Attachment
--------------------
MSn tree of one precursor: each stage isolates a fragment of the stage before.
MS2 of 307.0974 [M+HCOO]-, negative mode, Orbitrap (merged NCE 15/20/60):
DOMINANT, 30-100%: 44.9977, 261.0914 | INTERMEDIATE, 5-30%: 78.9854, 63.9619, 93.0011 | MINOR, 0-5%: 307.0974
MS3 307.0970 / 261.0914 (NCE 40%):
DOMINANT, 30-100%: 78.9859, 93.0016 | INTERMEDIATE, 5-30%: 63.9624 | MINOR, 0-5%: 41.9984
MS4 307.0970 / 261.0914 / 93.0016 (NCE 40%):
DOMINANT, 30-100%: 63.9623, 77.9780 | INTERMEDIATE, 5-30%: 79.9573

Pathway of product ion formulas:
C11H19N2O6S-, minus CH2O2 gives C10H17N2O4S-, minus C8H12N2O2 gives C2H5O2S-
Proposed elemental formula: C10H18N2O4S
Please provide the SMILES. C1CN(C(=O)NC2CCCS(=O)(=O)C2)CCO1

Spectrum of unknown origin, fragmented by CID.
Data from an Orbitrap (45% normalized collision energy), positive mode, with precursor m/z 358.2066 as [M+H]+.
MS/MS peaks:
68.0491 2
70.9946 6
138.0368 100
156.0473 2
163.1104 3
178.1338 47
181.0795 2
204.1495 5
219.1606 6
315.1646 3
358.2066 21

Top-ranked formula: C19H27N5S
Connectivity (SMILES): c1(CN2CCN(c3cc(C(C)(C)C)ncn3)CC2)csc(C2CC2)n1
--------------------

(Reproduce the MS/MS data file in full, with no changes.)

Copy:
MSn tree of one precursor: each stage isolates a fragment of the stage before.
MS2 of 307.0974 [M+HCOO]-, negative mode, Orbitrap (merged NCE 15/20/60):
DOMINANT, 30-100%: 44.9977, 261.0914 | INTERMEDIATE, 5-30%: 78.9854, 63.9619, 93.0011 | MINOR, 0-5%: 307.0974
MS3 307.0970 / 261.0914 (NCE 40%):
DOMINANT, 30-100%: 78.9859, 93.0016 | INTERMEDIATE, 5-30%: 63.9624 | MINOR, 0-5%: 41.9984
MS4 307.0970 / 261.0914 / 93.0016 (NCE 40%):
DOMINANT, 30-100%: 63.9623, 77.9780 | INTERMEDIATE, 5-30%: 79.9573

Pathway of product ion formulas:
C11H19N2O6S-, minus CH2O2 gives C10H17N2O4S-, minus C8H12N2O2 gives C2H5O2S-
Proposed elemental formula: C10H18N2O4S
Please provide the SMILES. C1CN(C(=O)NC2CCCS(=O)(=O)C2)CCO1

Spectrum of unknown origin, fragmented by CID.
Data from an Orbitrap (45% normalized collision energy), positive mode, with precursor m/z 358.2066 as [M+H]+.
MS/MS peaks:
68.0491 2
70.9946 6
138.0368 100
156.0473 2
163.1104 3
178.1338 47
181.0795 2
204.1495 5
219.1606 6
315.1646 3
358.2066 21

Top-ranked formula: C19H27N5S
Connectivity (SMILES): c1(CN2CCN(c3cc(C(C)(C)C)ncn3)CC2)csc(C2CC2)n1